CARY — This town’s community plan is back in the public’s court.
As part of the Imagine Cary planning effort that could shape the town’s character for decades to come, the public is invited to provide feedback until Nov. 22.
So far, the initiative has some proposed “value statements” about the town. They are the culmination of a year of gathering public comment and holding meetings to discuss the town’s priorities, especially when it comes to development and redevelopment.
They also address Cary’s growth-management philosophy and other topics such as the environment and transportation.
Once finalized, the statements “will guide our actions and services,” said Meredith Chandler, a senior planner with Cary. “It’s the big picture, it’s what we’re about.”
The statements were formed after considering nearly 4,000 ideas offered by about 1,200 people, Chandler said. Many of those ideas came after the town’s Summit on the Future last spring, which featured a keynote speaker who touted “new-urbanism.”
The speech prompted some residents to defend Cary’s suburban atmosphere.
“Most people had comments like, ‘We love Cary, it’s suburban. Let’s keep it that way,’” Chandler said.
The proposed vision statement in the Imagine Cary plan reflects that notion: “Cary will continued to be the model of a highly-regarded and well-managed suburban community.”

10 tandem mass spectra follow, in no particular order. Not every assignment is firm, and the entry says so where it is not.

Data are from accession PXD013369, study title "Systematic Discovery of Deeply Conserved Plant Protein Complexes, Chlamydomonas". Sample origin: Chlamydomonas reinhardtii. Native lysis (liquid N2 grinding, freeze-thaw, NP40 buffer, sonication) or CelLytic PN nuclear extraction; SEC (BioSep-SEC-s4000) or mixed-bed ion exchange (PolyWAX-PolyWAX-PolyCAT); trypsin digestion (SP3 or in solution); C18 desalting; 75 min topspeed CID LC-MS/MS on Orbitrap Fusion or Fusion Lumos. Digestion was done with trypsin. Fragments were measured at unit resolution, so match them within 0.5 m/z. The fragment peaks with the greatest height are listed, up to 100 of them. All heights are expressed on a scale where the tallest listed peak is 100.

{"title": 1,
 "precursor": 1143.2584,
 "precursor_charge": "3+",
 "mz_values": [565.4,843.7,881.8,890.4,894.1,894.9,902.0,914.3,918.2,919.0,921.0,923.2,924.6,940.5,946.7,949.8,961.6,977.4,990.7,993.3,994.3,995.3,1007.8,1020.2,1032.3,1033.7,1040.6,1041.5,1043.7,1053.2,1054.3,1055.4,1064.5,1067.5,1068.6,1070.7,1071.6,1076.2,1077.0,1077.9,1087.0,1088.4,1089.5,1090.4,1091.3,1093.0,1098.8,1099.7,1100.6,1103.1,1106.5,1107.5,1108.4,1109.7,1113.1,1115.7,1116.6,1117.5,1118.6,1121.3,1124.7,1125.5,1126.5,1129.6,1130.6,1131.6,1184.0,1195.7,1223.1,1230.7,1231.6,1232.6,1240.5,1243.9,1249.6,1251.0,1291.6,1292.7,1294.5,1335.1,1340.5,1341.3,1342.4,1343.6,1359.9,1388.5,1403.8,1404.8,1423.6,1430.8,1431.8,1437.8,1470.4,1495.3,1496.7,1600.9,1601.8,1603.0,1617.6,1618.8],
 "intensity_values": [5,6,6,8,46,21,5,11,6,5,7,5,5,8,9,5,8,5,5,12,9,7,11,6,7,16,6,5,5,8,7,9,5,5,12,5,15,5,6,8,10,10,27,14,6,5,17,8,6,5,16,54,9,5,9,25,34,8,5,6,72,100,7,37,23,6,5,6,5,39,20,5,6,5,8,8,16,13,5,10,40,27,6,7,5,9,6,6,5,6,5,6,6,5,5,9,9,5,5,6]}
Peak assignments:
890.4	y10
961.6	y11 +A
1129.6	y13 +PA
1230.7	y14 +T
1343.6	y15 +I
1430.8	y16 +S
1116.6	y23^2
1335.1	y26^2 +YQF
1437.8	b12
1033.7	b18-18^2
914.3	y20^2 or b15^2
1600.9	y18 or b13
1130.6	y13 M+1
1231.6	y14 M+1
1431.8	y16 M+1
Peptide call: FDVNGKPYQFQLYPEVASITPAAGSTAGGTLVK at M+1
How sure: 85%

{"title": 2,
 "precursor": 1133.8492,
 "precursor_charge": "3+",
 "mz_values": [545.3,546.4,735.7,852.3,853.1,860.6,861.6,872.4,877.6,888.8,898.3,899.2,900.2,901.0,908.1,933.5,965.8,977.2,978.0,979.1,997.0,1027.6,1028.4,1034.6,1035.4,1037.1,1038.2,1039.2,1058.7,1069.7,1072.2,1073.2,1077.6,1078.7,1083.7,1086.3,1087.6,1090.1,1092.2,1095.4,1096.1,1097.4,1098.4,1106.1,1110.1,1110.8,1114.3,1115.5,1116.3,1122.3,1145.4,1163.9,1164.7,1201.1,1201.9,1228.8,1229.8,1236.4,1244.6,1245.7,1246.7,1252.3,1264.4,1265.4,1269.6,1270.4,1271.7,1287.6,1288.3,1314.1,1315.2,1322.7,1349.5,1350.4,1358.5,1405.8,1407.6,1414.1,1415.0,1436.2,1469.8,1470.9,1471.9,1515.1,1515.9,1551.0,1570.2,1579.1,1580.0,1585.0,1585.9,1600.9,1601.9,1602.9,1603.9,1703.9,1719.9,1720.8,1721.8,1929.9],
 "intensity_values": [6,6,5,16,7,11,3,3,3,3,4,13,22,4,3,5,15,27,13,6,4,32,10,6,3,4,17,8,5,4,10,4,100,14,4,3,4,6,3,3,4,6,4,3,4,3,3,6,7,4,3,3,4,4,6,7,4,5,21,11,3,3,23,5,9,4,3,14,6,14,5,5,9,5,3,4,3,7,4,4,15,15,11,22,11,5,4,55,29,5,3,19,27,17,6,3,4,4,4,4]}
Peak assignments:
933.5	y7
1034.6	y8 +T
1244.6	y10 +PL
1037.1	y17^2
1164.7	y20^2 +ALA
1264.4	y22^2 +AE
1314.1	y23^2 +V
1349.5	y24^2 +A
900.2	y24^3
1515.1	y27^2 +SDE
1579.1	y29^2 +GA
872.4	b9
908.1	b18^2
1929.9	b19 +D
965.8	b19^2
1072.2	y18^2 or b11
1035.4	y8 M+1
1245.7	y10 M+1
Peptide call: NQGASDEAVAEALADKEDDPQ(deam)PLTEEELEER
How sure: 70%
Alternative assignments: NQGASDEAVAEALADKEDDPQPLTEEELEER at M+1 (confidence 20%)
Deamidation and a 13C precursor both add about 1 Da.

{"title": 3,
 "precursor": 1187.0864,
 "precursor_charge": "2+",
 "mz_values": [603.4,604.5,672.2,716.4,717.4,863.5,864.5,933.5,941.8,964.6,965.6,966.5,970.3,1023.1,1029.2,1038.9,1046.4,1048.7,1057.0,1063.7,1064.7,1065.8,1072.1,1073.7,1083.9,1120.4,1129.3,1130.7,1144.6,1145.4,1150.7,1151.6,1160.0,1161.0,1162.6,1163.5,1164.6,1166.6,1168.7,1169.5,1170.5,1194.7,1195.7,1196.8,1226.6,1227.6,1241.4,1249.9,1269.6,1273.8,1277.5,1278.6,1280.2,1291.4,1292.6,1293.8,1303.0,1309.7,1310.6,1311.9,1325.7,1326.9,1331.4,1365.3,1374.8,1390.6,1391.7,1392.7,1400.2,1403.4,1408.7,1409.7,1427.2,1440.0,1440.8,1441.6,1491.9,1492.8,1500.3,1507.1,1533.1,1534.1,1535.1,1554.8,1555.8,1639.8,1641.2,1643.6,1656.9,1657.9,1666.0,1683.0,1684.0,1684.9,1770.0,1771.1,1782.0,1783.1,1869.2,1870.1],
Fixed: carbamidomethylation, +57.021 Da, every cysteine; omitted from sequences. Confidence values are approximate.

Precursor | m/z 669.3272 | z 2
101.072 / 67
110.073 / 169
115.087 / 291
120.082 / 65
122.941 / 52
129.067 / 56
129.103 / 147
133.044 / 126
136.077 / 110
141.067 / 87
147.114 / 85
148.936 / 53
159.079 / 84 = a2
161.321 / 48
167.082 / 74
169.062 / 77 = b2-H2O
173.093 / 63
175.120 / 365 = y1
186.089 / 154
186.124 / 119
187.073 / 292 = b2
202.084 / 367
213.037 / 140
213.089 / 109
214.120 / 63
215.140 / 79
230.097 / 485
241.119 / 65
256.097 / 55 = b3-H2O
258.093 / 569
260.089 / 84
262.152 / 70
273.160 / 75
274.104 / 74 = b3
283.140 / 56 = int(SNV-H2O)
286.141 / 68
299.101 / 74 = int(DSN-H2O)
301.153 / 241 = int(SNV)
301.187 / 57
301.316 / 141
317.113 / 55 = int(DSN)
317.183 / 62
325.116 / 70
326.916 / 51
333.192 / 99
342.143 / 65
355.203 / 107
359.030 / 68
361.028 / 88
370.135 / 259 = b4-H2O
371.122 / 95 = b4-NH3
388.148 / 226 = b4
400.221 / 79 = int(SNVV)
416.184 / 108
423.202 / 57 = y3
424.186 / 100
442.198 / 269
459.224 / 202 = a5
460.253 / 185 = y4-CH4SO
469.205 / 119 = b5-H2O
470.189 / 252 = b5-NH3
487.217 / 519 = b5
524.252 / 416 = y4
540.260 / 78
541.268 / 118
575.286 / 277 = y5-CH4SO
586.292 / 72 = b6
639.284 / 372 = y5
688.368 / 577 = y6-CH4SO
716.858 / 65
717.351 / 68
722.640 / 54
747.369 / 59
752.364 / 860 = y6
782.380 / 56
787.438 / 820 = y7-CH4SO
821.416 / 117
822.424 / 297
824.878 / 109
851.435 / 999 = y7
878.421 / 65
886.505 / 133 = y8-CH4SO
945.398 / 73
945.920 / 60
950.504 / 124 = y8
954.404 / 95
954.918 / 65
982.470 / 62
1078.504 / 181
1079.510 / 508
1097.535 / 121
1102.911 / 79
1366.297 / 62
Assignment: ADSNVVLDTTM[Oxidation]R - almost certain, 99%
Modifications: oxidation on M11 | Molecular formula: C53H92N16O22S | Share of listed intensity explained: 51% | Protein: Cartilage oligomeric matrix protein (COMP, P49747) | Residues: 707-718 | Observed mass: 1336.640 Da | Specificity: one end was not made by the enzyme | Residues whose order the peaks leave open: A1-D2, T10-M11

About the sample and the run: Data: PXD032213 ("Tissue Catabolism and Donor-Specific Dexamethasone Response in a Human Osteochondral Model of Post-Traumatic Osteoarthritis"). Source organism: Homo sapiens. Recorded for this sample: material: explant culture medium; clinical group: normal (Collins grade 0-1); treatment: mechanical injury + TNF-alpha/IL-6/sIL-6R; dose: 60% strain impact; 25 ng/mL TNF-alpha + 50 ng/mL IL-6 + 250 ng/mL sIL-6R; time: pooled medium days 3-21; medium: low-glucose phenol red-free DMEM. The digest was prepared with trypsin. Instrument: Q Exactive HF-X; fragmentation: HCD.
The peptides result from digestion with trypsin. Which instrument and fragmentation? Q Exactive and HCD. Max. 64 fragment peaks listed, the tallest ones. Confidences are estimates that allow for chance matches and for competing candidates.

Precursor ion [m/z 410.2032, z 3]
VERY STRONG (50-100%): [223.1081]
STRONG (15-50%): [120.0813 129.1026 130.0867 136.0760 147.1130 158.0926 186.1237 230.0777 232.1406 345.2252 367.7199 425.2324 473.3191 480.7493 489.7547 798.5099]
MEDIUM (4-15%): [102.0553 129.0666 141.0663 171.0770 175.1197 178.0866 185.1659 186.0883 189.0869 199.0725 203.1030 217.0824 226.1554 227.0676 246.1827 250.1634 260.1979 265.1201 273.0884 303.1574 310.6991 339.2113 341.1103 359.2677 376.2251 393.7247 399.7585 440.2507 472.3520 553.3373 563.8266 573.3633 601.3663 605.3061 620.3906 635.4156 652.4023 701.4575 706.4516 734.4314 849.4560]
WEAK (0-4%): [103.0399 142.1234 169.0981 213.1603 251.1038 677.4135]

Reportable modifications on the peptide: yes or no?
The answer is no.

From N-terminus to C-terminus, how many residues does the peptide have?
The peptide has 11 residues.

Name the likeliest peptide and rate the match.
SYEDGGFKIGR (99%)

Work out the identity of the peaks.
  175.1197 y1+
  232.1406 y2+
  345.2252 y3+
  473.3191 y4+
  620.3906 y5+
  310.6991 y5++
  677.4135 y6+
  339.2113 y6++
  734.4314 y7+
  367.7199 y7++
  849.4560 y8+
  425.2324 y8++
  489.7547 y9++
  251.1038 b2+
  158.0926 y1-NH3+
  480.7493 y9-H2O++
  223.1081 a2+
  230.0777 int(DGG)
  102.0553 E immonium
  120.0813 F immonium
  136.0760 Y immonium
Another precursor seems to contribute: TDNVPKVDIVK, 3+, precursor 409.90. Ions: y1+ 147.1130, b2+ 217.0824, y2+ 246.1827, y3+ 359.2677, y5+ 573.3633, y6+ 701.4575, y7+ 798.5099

But the proposal also opens the door to more urban development. It says: “In strategic and appropriate locations, emerging new development patterns – greater intensity in a walkable, mixed-use form – will be encouraged.”
Chris Leinberger, a fellow at the Brookings Institution, was the keynote speaker at the summit. After reading Imagine Cary’s drafted statements, Leinberger said he thinks the statements meet the community’s goals.
The statements, he said, aim to preserve Cary’s suburban feel while also allowing for the remaining 10 percent of town that’s not built-out to be developed in a more walkable fashion.
“This provides the town options without changing one iota of Cary’s existing character,” he said. “Walkable urban is an option you need to build as part of your portfolio.”
A mixed-use project is nearing completion at the corner of Davis Drive and High House Road. And last month, the town had a public hearing on a developer’s proposed mixed-use project on Morrisville Parkway.
Such development changes leave some residents, like Hank Saye, to consider Cary’s actions more than its words.
“How can the citizens really believe in Imagine Cary when we are continuously accosted by requests for high-density residential rezoning?” Saye said at the hearing.
That’s his opinion, and now the town wants to hear from others. The public can weigh in at www.imaginecary.org.
Specht: 919-460-2608; Twitter: @AndySpecht